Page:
Senate Approves Extremist Bush Nominee Jeffrey Sutton for Lifetime Seat on Powerful Appeals Court

Administration Push for Judiciary Dominated by Right-Wing Ideologues Continues

The U.S. Senate today confirmed states’ rights extremist Jeffrey Sutton to a lifetime seat on the U.S. Court of Appeals for the Sixth Circuit, despite the valiant efforts of Sen. Tom Harkin and a number of other senators, and in spite of intense opposition to the nominee from advocates for people with disabilities and public interest groups concerned about Sutton’s impact on civil rights enforcement, environmental protection, and a range of other issues affecting Americans’ daily lives, including the very ability of the federal government to take action to protect individuals or promote the common good.

“One more appeals court vacancy has been filled with a judge who can spend the rest of his life trying to turn back the clock on Americans’ rights, liberties, and legal protections,” said Ralph G. Neas, president of People For the American Way. “Today the Senate failed in its obligation to protect Americans from a federal judiciary dominated by right-wing ideologues. But senators will have many more opportunities to take a stand, because the Bush administration continues to nominate judges who are not committed to preserving the protections of our Constitution.”

Neas said Sutton’s confirmation was “extremely disappointing” given his clear public record as one of the nation’s most aggressive advocates for an extreme states’ rights approach to the Constitution, a record documented in People For the American Way reports on his record and confirmation hearing. Neas said that Sutton was “misleading and disingenuous at best” at his confirmation hearing, when he attempted to distance himself from the far-right judicial philosophy that he has championed as a lawyer and legal activist.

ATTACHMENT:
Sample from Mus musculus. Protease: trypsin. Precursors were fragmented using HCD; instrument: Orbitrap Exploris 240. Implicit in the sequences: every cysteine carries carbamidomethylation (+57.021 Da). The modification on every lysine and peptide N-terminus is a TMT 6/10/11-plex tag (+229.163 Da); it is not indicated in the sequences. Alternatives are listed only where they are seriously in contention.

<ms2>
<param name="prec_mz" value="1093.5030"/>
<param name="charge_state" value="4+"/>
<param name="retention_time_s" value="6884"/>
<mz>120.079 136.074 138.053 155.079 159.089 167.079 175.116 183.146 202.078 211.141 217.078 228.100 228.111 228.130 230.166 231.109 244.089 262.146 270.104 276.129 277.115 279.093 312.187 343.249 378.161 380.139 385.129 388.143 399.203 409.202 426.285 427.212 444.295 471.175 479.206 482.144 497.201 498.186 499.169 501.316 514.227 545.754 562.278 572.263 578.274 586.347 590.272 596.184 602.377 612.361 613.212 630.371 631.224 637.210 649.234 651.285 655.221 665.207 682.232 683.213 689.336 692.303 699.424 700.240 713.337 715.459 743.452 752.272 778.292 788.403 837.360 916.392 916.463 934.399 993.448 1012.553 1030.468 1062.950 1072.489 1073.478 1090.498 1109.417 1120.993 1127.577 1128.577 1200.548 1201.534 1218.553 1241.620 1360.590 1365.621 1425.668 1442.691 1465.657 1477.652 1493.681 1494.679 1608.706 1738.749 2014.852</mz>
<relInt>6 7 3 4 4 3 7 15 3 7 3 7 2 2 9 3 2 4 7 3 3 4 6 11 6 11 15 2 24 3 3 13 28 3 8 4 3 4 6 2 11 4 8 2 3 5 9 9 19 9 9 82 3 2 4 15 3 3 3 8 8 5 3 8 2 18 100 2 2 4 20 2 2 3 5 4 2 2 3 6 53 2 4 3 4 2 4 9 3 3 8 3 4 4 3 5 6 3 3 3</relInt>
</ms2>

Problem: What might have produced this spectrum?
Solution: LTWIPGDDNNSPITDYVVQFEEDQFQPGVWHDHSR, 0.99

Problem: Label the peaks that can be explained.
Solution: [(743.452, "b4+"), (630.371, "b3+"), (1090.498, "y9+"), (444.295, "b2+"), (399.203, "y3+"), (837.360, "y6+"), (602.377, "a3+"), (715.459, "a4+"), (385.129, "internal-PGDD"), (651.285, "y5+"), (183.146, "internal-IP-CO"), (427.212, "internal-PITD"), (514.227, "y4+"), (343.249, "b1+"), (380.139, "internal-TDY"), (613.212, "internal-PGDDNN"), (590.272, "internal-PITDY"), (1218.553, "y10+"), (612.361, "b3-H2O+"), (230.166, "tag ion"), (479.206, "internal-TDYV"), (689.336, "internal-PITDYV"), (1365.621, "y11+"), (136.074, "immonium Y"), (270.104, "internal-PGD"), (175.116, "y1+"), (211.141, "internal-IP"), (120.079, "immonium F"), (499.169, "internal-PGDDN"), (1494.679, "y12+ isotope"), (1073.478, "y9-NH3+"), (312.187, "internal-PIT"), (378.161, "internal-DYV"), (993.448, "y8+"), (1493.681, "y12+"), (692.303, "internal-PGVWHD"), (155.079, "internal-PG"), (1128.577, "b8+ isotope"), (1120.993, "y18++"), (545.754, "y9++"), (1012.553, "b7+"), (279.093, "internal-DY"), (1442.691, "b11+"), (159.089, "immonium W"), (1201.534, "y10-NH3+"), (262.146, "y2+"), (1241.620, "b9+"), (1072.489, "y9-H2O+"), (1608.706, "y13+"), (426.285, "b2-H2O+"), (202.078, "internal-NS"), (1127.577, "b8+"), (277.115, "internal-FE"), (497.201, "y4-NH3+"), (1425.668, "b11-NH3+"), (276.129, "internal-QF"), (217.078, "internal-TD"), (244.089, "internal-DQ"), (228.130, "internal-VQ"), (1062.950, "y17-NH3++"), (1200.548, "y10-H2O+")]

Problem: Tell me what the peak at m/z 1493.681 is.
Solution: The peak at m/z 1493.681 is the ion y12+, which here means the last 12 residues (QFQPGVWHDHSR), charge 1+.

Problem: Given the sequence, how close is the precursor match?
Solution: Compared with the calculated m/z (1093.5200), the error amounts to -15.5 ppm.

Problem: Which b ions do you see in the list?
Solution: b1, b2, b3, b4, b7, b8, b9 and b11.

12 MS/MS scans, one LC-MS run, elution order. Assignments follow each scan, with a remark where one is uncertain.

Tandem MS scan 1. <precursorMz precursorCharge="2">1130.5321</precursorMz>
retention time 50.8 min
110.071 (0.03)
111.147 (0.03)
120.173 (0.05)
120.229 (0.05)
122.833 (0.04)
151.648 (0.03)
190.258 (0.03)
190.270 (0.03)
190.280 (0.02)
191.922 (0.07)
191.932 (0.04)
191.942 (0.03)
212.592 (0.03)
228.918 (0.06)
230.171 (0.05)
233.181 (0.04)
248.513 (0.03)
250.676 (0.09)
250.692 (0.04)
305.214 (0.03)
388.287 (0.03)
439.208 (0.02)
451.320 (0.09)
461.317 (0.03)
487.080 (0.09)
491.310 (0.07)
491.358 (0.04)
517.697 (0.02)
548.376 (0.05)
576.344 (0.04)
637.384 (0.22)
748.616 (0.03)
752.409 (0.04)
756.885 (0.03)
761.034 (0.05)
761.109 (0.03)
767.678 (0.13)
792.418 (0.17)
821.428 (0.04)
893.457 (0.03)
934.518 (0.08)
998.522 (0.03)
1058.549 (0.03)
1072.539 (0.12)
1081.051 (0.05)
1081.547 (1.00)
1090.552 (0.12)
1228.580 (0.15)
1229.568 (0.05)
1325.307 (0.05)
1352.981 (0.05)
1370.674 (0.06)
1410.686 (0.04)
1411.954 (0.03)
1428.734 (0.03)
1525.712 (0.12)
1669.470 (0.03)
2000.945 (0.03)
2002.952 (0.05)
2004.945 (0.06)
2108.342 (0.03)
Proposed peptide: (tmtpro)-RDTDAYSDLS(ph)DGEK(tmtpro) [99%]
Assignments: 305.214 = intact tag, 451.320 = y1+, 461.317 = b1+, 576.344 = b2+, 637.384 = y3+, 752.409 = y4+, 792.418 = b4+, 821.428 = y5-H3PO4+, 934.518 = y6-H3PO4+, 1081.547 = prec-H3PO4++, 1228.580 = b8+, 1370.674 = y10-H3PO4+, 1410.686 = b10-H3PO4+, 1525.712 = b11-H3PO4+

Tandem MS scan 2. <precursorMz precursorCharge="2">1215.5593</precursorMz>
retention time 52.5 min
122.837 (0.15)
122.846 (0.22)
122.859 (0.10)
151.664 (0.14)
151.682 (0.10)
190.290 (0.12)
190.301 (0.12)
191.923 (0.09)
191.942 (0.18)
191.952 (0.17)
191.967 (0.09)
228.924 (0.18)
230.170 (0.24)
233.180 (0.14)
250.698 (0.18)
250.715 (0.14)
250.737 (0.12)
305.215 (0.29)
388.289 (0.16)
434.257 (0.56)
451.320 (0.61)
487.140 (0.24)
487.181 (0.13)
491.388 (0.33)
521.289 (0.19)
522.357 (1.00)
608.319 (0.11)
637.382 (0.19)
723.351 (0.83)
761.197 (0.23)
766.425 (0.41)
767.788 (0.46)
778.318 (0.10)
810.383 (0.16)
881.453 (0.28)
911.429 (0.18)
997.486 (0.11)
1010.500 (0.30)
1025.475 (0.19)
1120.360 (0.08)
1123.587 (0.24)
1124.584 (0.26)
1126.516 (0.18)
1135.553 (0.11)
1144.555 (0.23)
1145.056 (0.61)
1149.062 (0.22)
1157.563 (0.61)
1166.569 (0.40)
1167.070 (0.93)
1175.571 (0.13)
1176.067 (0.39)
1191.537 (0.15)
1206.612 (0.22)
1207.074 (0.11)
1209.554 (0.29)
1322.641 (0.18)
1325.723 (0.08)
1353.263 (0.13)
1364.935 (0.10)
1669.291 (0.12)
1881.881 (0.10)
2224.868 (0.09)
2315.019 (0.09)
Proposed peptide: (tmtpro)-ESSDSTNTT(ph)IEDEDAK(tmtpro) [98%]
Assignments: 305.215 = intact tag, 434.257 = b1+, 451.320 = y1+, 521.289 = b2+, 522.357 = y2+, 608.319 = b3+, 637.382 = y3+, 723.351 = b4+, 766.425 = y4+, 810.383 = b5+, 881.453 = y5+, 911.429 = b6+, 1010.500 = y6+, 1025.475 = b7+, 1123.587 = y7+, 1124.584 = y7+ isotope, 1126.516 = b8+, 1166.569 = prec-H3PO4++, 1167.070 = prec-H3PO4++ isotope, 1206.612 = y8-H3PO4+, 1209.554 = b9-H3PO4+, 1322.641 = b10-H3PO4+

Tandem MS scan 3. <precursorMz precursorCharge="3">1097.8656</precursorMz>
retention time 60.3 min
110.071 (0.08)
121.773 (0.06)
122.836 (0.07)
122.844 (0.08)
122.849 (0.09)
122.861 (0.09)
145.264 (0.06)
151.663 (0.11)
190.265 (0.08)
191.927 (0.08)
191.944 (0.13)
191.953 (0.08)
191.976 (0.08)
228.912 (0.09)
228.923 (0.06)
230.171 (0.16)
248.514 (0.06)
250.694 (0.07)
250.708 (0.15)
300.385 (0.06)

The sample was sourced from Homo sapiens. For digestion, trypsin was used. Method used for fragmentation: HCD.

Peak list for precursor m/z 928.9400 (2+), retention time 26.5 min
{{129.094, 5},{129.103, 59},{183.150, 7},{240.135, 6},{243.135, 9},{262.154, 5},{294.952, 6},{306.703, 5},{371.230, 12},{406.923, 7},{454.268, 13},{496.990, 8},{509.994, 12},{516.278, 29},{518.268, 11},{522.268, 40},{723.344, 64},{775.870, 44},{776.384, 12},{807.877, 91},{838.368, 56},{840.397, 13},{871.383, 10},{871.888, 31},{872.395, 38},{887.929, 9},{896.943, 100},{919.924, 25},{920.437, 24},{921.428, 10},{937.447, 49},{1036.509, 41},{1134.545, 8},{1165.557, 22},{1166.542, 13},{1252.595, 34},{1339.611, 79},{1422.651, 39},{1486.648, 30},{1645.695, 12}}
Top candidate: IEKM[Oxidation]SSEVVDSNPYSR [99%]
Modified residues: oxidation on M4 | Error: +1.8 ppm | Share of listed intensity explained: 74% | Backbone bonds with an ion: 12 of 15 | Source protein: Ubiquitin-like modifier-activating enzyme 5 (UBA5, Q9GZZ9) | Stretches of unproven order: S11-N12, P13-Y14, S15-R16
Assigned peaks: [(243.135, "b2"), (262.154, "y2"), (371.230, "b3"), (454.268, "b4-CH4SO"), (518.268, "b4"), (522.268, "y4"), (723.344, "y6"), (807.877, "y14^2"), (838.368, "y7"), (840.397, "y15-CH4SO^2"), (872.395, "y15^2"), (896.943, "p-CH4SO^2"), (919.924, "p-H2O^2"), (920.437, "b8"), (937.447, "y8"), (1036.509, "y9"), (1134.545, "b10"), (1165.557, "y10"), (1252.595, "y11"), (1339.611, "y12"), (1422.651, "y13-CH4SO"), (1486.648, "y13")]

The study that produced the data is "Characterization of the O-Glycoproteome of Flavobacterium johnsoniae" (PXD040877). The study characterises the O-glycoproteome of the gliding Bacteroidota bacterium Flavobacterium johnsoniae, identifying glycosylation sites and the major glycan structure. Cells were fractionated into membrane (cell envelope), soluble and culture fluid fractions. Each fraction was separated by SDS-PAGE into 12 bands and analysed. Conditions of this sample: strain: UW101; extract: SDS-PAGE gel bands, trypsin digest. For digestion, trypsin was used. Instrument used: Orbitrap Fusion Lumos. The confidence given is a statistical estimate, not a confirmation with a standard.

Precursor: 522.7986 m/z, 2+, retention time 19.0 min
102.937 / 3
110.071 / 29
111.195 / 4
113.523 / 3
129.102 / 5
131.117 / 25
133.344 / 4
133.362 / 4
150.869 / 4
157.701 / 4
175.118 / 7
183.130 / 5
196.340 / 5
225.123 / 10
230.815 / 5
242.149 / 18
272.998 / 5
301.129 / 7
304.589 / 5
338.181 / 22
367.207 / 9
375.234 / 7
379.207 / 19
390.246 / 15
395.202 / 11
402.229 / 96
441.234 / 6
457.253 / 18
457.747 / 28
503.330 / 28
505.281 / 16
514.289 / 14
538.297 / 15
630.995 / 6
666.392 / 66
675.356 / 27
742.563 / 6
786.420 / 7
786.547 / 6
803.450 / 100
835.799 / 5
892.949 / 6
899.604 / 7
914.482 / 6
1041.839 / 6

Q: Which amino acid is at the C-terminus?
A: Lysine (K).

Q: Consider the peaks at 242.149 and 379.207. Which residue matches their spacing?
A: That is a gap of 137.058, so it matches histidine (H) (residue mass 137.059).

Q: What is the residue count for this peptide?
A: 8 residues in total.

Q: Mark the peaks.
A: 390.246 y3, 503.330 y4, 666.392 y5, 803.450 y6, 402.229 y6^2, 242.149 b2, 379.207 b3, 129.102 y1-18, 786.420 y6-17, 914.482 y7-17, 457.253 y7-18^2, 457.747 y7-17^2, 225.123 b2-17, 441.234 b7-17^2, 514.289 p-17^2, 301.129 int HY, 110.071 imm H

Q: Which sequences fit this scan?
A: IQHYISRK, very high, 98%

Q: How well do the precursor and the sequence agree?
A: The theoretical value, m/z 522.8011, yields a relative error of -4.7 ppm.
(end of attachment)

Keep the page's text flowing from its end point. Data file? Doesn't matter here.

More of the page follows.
Neas said President Bush’s appeals court nominations of Sutton and other right-wing activists follow an ideological blockade erected by some GOP senators during the Clinton administration. From 1995 to 2000, the campaign of stalling and secret holds kept one-third of Clinton’s appeals court nominees off the bench, most without even getting a hearing or vote; others were delayed for up to four years. Because of that blockade and Bush’s aggressive moves to fill those vacancies, by the end of next year virtually all 13 federal appeals courts could be effectively controlled by appointees of the Republican party. If those are right-wing activists rather than more moderate mainstream judges, the consequences will be disastrous. Neas said that the threatened ideological domination of the federal judiciary will make future Supreme Court nominees even more important.

Sutton’s extremism – particularly his aggressive efforts to weaken the Americans with Disabilities Act – had generated opposition to his confirmation from literally hundreds of national, state, and local organizations concerned about the impact of his judicial philosophy on civil rights, women’s rights, environmental protection, and more.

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